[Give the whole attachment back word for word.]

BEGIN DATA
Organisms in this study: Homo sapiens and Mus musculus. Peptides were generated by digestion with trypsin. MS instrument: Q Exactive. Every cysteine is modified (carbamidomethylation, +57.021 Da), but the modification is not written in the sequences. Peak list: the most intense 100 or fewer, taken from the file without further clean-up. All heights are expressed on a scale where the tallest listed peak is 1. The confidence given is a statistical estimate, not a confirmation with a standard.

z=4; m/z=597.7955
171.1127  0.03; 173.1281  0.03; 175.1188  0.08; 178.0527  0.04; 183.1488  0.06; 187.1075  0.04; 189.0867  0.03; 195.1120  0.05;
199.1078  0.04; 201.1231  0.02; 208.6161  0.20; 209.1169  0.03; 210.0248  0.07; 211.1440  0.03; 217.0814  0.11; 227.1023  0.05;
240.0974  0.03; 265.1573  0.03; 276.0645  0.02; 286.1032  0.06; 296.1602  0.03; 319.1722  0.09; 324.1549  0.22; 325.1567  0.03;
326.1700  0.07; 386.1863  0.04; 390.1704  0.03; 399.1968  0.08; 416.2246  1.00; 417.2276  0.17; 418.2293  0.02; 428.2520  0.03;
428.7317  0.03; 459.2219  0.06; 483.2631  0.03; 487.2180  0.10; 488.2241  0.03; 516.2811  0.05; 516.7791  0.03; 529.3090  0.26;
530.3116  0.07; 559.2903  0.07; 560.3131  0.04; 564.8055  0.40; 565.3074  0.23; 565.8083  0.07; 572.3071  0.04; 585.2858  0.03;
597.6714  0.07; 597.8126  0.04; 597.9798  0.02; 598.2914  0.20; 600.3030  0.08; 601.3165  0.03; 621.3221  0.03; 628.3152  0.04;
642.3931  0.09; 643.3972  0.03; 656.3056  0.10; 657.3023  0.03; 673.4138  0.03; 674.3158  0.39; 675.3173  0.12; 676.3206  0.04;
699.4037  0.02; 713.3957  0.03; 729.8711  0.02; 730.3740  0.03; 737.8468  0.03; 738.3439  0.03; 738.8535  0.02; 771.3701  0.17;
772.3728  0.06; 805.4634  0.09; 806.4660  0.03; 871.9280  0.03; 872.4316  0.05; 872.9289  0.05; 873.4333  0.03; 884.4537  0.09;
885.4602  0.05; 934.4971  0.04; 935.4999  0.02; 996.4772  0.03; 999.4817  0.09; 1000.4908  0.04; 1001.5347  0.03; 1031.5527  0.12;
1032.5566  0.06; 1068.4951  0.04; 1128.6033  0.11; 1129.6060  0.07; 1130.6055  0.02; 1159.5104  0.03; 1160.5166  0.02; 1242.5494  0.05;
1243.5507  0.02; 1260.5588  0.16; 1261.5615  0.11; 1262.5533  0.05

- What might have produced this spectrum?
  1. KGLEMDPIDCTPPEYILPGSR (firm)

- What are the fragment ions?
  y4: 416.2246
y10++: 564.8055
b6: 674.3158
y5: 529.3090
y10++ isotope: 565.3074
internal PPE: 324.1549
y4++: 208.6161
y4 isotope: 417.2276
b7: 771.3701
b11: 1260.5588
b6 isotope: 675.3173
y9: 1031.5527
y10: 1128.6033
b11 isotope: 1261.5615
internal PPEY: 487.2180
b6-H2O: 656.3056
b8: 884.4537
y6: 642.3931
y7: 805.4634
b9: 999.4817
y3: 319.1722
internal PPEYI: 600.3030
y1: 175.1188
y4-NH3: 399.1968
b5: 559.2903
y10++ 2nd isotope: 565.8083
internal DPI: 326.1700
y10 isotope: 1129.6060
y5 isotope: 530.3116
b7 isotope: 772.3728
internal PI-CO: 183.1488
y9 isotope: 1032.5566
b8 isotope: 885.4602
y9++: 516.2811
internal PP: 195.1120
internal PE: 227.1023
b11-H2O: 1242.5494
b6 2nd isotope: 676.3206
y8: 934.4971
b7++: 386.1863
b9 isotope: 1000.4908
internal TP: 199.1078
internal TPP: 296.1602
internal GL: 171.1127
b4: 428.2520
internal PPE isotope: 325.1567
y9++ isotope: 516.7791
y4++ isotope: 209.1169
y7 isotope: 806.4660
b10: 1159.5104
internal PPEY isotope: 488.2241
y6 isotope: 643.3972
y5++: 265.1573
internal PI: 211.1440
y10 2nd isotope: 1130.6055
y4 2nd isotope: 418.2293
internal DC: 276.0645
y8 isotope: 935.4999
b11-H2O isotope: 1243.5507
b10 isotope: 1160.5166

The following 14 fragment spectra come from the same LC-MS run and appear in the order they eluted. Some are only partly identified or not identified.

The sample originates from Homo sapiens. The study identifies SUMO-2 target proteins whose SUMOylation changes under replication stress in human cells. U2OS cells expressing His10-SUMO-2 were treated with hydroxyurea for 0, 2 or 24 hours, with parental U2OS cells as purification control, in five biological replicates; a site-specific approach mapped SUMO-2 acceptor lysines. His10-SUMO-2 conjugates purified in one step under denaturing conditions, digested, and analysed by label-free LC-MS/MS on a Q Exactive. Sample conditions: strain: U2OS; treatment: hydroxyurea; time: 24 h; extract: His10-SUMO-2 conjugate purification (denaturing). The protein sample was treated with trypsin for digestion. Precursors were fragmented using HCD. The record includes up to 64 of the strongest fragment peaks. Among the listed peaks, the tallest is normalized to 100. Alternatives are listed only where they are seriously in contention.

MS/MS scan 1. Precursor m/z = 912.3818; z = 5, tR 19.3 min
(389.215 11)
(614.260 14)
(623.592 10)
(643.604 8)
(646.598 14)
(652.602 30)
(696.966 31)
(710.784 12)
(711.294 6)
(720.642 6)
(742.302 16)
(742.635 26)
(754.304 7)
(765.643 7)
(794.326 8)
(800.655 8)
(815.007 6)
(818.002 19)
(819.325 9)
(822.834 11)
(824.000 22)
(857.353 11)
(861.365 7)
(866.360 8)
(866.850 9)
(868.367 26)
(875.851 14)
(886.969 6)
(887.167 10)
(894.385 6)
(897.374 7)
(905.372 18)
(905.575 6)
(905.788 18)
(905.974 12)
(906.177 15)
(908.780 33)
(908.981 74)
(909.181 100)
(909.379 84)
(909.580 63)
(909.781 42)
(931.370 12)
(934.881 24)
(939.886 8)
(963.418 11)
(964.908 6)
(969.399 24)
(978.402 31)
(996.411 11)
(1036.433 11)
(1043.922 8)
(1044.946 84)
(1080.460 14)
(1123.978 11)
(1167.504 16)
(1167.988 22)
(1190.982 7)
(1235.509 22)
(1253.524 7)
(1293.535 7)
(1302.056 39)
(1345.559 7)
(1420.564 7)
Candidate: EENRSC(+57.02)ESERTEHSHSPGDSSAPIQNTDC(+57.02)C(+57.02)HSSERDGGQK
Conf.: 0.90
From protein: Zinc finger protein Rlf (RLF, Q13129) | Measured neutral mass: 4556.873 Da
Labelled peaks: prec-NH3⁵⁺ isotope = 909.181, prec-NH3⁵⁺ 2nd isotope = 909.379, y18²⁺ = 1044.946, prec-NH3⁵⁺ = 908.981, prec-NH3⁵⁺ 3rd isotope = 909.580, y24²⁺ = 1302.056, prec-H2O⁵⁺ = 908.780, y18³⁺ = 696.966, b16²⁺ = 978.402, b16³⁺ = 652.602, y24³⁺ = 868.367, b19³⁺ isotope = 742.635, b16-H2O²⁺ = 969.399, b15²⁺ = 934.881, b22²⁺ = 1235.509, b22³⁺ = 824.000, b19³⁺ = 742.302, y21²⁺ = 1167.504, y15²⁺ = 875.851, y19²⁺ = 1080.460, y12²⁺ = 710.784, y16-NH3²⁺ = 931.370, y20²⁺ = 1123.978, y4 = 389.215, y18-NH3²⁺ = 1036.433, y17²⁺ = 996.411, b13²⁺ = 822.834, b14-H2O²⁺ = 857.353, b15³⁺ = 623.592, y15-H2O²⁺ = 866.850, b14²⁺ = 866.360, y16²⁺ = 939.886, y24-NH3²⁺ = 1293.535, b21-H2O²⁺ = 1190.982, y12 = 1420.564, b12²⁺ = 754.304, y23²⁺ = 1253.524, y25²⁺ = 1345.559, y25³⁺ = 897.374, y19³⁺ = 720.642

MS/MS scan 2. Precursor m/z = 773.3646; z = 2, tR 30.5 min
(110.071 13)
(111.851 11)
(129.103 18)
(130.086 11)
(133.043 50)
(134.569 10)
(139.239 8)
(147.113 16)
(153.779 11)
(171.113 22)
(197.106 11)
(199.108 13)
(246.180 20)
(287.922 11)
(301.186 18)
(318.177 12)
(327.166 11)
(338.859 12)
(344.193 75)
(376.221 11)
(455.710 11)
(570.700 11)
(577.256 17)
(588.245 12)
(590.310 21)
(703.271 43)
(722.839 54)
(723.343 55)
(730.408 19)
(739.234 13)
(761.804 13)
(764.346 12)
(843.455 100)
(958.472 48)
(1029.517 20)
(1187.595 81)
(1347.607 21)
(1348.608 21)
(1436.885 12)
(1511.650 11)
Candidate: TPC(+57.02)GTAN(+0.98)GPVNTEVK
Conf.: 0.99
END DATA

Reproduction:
Organisms in this study: Homo sapiens and Mus musculus. Peptides were generated by digestion with trypsin. MS instrument: Q Exactive. Every cysteine is modified (carbamidomethylation, +57.021 Da), but the modification is not written in the sequences. Peak list: the most intense 100 or fewer, taken from the file without further clean-up. All heights are expressed on a scale where the tallest listed peak is 1. The confidence given is a statistical estimate, not a confirmation with a standard.

z=4; m/z=597.7955
171.1127  0.03; 173.1281  0.03; 175.1188  0.08; 178.0527  0.04; 183.1488  0.06; 187.1075  0.04; 189.0867  0.03; 195.1120  0.05;
199.1078  0.04; 201.1231  0.02; 208.6161  0.20; 209.1169  0.03; 210.0248  0.07; 211.1440  0.03; 217.0814  0.11; 227.1023  0.05;
240.0974  0.03; 265.1573  0.03; 276.0645  0.02; 286.1032  0.06; 296.1602  0.03; 319.1722  0.09; 324.1549  0.22; 325.1567  0.03;
326.1700  0.07; 386.1863  0.04; 390.1704  0.03; 399.1968  0.08; 416.2246  1.00; 417.2276  0.17; 418.2293  0.02; 428.2520  0.03;
428.7317  0.03; 459.2219  0.06; 483.2631  0.03; 487.2180  0.10; 488.2241  0.03; 516.2811  0.05; 516.7791  0.03; 529.3090  0.26;
530.3116  0.07; 559.2903  0.07; 560.3131  0.04; 564.8055  0.40; 565.3074  0.23; 565.8083  0.07; 572.3071  0.04; 585.2858  0.03;
597.6714  0.07; 597.8126  0.04; 597.9798  0.02; 598.2914  0.20; 600.3030  0.08; 601.3165  0.03; 621.3221  0.03; 628.3152  0.04;
642.3931  0.09; 643.3972  0.03; 656.3056  0.10; 657.3023  0.03; 673.4138  0.03; 674.3158  0.39; 675.3173  0.12; 676.3206  0.04;
699.4037  0.02; 713.3957  0.03; 729.8711  0.02; 730.3740  0.03; 737.8468  0.03; 738.3439  0.03; 738.8535  0.02; 771.3701  0.17;
772.3728  0.06; 805.4634  0.09; 806.4660  0.03; 871.9280  0.03; 872.4316  0.05; 872.9289  0.05; 873.4333  0.03; 884.4537  0.09;
885.4602  0.05; 934.4971  0.04; 935.4999  0.02; 996.4772  0.03; 999.4817  0.09; 1000.4908  0.04; 1001.5347  0.03; 1031.5527  0.12;
1032.5566  0.06; 1068.4951  0.04; 1128.6033  0.11; 1129.6060  0.07; 1130.6055  0.02; 1159.5104  0.03; 1160.5166  0.02; 1242.5494  0.05;
1243.5507  0.02; 1260.5588  0.16; 1261.5615  0.11; 1262.5533  0.05

- What might have produced this spectrum?
  1. KGLEMDPIDCTPPEYILPGSR (firm)

- What are the fragment ions?
  y4: 416.2246
y10++: 564.8055
b6: 674.3158
y5: 529.3090
y10++ isotope: 565.3074
internal PPE: 324.1549
y4++: 208.6161
y4 isotope: 417.2276
b7: 771.3701
b11: 1260.5588
b6 isotope: 675.3173
y9: 1031.5527
y10: 1128.6033
b11 isotope: 1261.5615
internal PPEY: 487.2180
b6-H2O: 656.3056
b8: 884.4537
y6: 642.3931
y7: 805.4634
b9: 999.4817
y3: 319.1722
internal PPEYI: 600.3030
y1: 175.1188
y4-NH3: 399.1968
b5: 559.2903
y10++ 2nd isotope: 565.8083
internal DPI: 326.1700
y10 isotope: 1129.6060
y5 isotope: 530.3116
b7 isotope: 772.3728
internal PI-CO: 183.1488
y9 isotope: 1032.5566
b8 isotope: 885.4602
y9++: 516.2811
internal PP: 195.1120
internal PE: 227.1023
b11-H2O: 1242.5494
b6 2nd isotope: 676.3206
y8: 934.4971
b7++: 386.1863
b9 isotope: 1000.4908
internal TP: 199.1078
internal TPP: 296.1602
internal GL: 171.1127
b4: 428.2520
internal PPE isotope: 325.1567
y9++ isotope: 516.7791
y4++ isotope: 209.1169
y7 isotope: 806.4660
b10: 1159.5104
internal PPEY isotope: 488.2241
y6 isotope: 643.3972
y5++: 265.1573
internal PI: 211.1440
y10 2nd isotope: 1130.6055
y4 2nd isotope: 418.2293
internal DC: 276.0645
y8 isotope: 935.4999
b11-H2O isotope: 1243.5507
b10 isotope: 1160.5166

The following 14 fragment spectra come from the same LC-MS run and appear in the order they eluted. Some are only partly identified or not identified.

The sample originates from Homo sapiens. The study identifies SUMO-2 target proteins whose SUMOylation changes under replication stress in human cells. U2OS cells expressing His10-SUMO-2 were treated with hydroxyurea for 0, 2 or 24 hours, with parental U2OS cells as purification control, in five biological replicates; a site-specific approach mapped SUMO-2 acceptor lysines. His10-SUMO-2 conjugates purified in one step under denaturing conditions, digested, and analysed by label-free LC-MS/MS on a Q Exactive. Sample conditions: strain: U2OS; treatment: hydroxyurea; time: 24 h; extract: His10-SUMO-2 conjugate purification (denaturing). The protein sample was treated with trypsin for digestion. Precursors were fragmented using HCD. The record includes up to 64 of the strongest fragment peaks. Among the listed peaks, the tallest is normalized to 100. Alternatives are listed only where they are seriously in contention.

MS/MS scan 1. Precursor m/z = 912.3818; z = 5, tR 19.3 min
(389.215 11)
(614.260 14)
(623.592 10)
(643.604 8)
(646.598 14)
(652.602 30)
(696.966 31)
(710.784 12)
(711.294 6)
(720.642 6)
(742.302 16)
(742.635 26)
(754.304 7)
(765.643 7)
(794.326 8)
(800.655 8)
(815.007 6)
(818.002 19)
(819.325 9)
(822.834 11)
(824.000 22)
(857.353 11)
(861.365 7)
(866.360 8)
(866.850 9)
(868.367 26)
(875.851 14)
(886.969 6)
(887.167 10)
(894.385 6)
(897.374 7)
(905.372 18)
(905.575 6)
(905.788 18)
(905.974 12)
(906.177 15)
(908.780 33)
(908.981 74)
(909.181 100)
(909.379 84)
(909.580 63)
(909.781 42)
(931.370 12)
(934.881 24)
(939.886 8)
(963.418 11)
(964.908 6)
(969.399 24)
(978.402 31)
(996.411 11)
(1036.433 11)
(1043.922 8)
(1044.946 84)
(1080.460 14)
(1123.978 11)
(1167.504 16)
(1167.988 22)
(1190.982 7)
(1235.509 22)
(1253.524 7)
(1293.535 7)
(1302.056 39)
(1345.559 7)
(1420.564 7)
Candidate: EENRSC(+57.02)ESERTEHSHSPGDSSAPIQNTDC(+57.02)C(+57.02)HSSERDGGQK
Conf.: 0.90
From protein: Zinc finger protein Rlf (RLF, Q13129) | Measured neutral mass: 4556.873 Da
Labelled peaks: prec-NH3⁵⁺ isotope = 909.181, prec-NH3⁵⁺ 2nd isotope = 909.379, y18²⁺ = 1044.946, prec-NH3⁵⁺ = 908.981, prec-NH3⁵⁺ 3rd isotope = 909.580, y24²⁺ = 1302.056, prec-H2O⁵⁺ = 908.780, y18³⁺ = 696.966, b16²⁺ = 978.402, b16³⁺ = 652.602, y24³⁺ = 868.367, b19³⁺ isotope = 742.635, b16-H2O²⁺ = 969.399, b15²⁺ = 934.881, b22²⁺ = 1235.509, b22³⁺ = 824.000, b19³⁺ = 742.302, y21²⁺ = 1167.504, y15²⁺ = 875.851, y19²⁺ = 1080.460, y12²⁺ = 710.784, y16-NH3²⁺ = 931.370, y20²⁺ = 1123.978, y4 = 389.215, y18-NH3²⁺ = 1036.433, y17²⁺ = 996.411, b13²⁺ = 822.834, b14-H2O²⁺ = 857.353, b15³⁺ = 623.592, y15-H2O²⁺ = 866.850, b14²⁺ = 866.360, y16²⁺ = 939.886, y24-NH3²⁺ = 1293.535, b21-H2O²⁺ = 1190.982, y12 = 1420.564, b12²⁺ = 754.304, y23²⁺ = 1253.524, y25²⁺ = 1345.559, y25³⁺ = 897.374, y19³⁺ = 720.642

MS/MS scan 2. Precursor m/z = 773.3646; z = 2, tR 30.5 min
(110.071 13)
(111.851 11)
(129.103 18)
(130.086 11)
(133.043 50)
(134.569 10)
(139.239 8)
(147.113 16)
(153.779 11)
(171.113 22)
(197.106 11)
(199.108 13)
(246.180 20)
(287.922 11)
(301.186 18)
(318.177 12)
(327.166 11)
(338.859 12)
(344.193 75)
(376.221 11)
(455.710 11)
(570.700 11)
(577.256 17)
(588.245 12)
(590.310 21)
(703.271 43)
(722.839 54)
(723.343 55)
(730.408 19)
(739.234 13)
(761.804 13)
(764.346 12)
(843.455 100)
(958.472 48)
(1029.517 20)
(1187.595 81)
(1347.607 21)
(1348.608 21)
(1436.885 12)
(1511.650 11)
Candidate: TPC(+57.02)GTAN(+0.98)GPVNTEVK
Conf.: 0.99